Hey President Trump, Even Dictators Tolerate Negative Media Coverage

Accepting criticism is a lesson that Trump should learn from Xi Jinping and Vladimir Putin.
05/01/2017 04:17 pm ET Updated May 02, 2017
Chip Somodevilla via Getty Images

On Sunday, White House chief of staff Reince Priebus made a shocking threat: President Trump’s administration is exploring changes to libel laws that protect free speech. Priebus warned that the press should “be more responsible with how they report the news.” His statement on the ABC program ‘The Week’ came on the heels of Trump’s speech in Pennsylvania Saturday night in which he condemned the media, calling reporters “very dishonest people.”

Trump held the rally instead of attending the White House Correspondents Association dinner, whose theme was free speech. Traditionally, presidents submit to being lampooned at the annual event, which Trump attended before becoming commander-in-chief. The last time a commander-in-chief missed the dinner was in 1981, when President Reagan called in instead of attending in person because he was recovering from an assassination attempt.

But Trump has proven to have remarkable difficulty tolerating negative media commentary. He has referred to the media as the “opposition party” and tweeted that “any negative polls are fake news” – a term he seems to use for any media reports he doesn’t like, regardless of whether they’re true. And his senior adviser Kellyanne Conway famously coined the term “alternative facts” in an effort to back up the president and Press Secretary Sean Spicer’s false claims that the crowd at Trump’s inauguration was larger than it was.

However, accepting criticism is a lesson that Trump should learn from dictators like Chinese President Xi Jinping and Russian President Vladimir Putin.

University of Canterbury political scientist Anne-Marie Brady has argued that the Chinese government ― which can censor any domestic media coverage it wishes ― actually allows (limited) reporting that is critical of the government since it serves as a useful pressure valve, allowing people to air their grievances without overthrowing the Communist party.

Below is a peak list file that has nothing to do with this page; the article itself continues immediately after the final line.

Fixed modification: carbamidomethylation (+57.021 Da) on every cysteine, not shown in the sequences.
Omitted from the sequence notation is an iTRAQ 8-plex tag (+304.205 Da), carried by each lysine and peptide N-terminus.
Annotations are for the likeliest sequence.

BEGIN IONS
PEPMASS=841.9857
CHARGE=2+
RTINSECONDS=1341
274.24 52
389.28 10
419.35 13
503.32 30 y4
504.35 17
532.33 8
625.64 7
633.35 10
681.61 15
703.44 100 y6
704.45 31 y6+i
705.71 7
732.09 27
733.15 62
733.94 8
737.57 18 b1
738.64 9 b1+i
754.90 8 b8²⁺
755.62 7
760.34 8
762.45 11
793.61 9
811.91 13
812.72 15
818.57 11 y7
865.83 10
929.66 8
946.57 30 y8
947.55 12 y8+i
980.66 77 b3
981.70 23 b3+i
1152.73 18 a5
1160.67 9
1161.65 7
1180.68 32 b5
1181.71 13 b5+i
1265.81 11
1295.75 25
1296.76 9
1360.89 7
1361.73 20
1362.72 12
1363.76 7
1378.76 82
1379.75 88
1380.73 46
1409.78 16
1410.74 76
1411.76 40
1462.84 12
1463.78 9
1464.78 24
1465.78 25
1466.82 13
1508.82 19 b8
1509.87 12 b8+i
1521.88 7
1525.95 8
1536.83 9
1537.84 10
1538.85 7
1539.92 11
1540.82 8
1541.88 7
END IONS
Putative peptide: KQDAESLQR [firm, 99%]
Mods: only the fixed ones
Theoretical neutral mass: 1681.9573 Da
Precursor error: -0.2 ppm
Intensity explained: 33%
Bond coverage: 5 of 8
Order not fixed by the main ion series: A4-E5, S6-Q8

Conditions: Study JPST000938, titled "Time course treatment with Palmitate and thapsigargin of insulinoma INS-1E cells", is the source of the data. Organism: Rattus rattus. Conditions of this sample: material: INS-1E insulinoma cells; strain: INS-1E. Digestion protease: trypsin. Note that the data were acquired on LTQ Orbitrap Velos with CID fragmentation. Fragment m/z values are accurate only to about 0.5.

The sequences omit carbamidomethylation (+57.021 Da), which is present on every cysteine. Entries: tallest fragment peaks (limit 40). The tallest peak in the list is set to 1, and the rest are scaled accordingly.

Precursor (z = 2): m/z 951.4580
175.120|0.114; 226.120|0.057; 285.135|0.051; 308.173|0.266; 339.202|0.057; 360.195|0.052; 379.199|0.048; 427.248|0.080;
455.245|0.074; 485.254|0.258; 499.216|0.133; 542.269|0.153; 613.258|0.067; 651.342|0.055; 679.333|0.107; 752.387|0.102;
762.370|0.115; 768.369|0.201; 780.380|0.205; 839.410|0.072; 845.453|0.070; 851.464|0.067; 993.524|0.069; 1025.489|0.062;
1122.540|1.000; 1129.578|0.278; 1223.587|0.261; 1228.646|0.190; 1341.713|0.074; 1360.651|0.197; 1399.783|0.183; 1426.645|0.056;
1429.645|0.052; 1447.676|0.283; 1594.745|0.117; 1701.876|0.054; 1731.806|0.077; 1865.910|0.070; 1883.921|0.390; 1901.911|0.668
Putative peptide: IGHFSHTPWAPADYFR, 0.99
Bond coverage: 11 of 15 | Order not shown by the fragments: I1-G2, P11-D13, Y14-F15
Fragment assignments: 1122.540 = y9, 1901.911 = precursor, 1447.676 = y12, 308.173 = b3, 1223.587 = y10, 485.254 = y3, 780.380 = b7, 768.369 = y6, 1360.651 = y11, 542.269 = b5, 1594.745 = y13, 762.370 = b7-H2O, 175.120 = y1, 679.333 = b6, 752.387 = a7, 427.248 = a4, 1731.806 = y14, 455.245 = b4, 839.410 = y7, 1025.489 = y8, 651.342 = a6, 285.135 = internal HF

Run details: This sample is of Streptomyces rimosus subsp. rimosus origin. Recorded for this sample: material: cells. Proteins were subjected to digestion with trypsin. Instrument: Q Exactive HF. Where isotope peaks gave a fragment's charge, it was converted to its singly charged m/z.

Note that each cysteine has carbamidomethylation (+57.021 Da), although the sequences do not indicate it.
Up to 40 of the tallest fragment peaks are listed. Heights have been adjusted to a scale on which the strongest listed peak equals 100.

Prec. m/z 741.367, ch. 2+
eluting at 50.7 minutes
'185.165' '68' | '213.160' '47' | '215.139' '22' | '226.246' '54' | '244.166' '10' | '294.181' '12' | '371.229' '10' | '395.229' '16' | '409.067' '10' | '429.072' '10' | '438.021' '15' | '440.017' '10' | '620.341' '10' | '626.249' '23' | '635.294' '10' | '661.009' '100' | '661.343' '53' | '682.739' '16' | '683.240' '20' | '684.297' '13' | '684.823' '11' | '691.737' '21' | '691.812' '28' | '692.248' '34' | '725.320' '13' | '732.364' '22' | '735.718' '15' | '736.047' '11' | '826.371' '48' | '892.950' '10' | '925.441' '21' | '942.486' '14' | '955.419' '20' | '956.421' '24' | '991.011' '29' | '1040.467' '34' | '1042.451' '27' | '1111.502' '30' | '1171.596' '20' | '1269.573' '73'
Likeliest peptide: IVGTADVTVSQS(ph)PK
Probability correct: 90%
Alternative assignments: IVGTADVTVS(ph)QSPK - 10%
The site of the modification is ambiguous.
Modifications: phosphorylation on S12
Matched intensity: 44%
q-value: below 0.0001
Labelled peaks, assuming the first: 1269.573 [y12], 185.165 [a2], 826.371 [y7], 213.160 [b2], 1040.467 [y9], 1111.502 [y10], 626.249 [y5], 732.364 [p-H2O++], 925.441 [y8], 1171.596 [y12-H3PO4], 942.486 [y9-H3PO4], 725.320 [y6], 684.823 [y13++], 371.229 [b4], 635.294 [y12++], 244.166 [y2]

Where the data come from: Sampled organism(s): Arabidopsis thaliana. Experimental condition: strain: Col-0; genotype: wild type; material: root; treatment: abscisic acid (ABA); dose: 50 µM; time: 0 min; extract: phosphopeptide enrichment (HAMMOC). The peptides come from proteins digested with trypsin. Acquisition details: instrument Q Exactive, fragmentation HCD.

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President Putin could tell Trump the same thing. The Russians use a different official institution, the legislature, to give an outlet to the opposition. In September, Putin’s party, United Russia, won a supermajority in the Duma. But 13 of the 26 committee chairmanships in the legislature were given to opposition parties. Why? According to University of Wisconsin political scientist Ora John Reuter and University of North Carolina political scientist Graeme B. Robertson, giving opposition politicians a role in the legislature keeps them from mobilizing in the streets.

Similarly, the free press in the U.S. benefits Trump ― a remarkably unpopular president ― because Americans have peaceful ways to express their displeasure without storming the White House. Trump’s approval ratings at the end of his first 100 days are the lowest of any president in history.

Of course, the notion of dissent is a uniquely American concept. As Ralph Young, author of ‘Dissent: The History of an American Idea’ has written, the U.S. was settled by religious dissidents, achieved independence because of dissent against the British, and has been shaped by dissent ever since.

That’s why free speech is guaranteed by the First Amendment to the Constitution. As James Madison wrote, the “right of freely examining public characters and measures, and of free communication among the people thereon… has ever been justly deemed the only effectual guardian of every other right.”

Therefore, for Trump and for any leader, criticism is normal and even helpful. But if Trump continues to try to respond to every perceived slight, he will only exacerbate their damage to his reputation.

This is because of what public relations practitioners call the “Streisand effect”: complaining about information that is reported often backfires, because it makes the issue even more high profile than it otherwise would have been. The phenomenon is named after Barbra Streisand, who sued to have photos of her mansion removed from an online database. The result was that many more people saw the photos because of her complaint.

In Trump’s case, we wouldn’t still be thinking about a lot of the media coverage he didn’t like if he didn’t keep talking and tweeting about it, ensuring that it dominates more news cycles.

Even if Trump isn’t informed or thick-skinned enough to accept debate as a normal part of the American political process, he should be able to see that even dictators tolerate dissent. Negative media coverage often serves the interests of the very leaders who are criticized, by providing innocuous ways for outraged citizens to voice their concerns. Past leaders like France’s King Louis XVI would be jealous.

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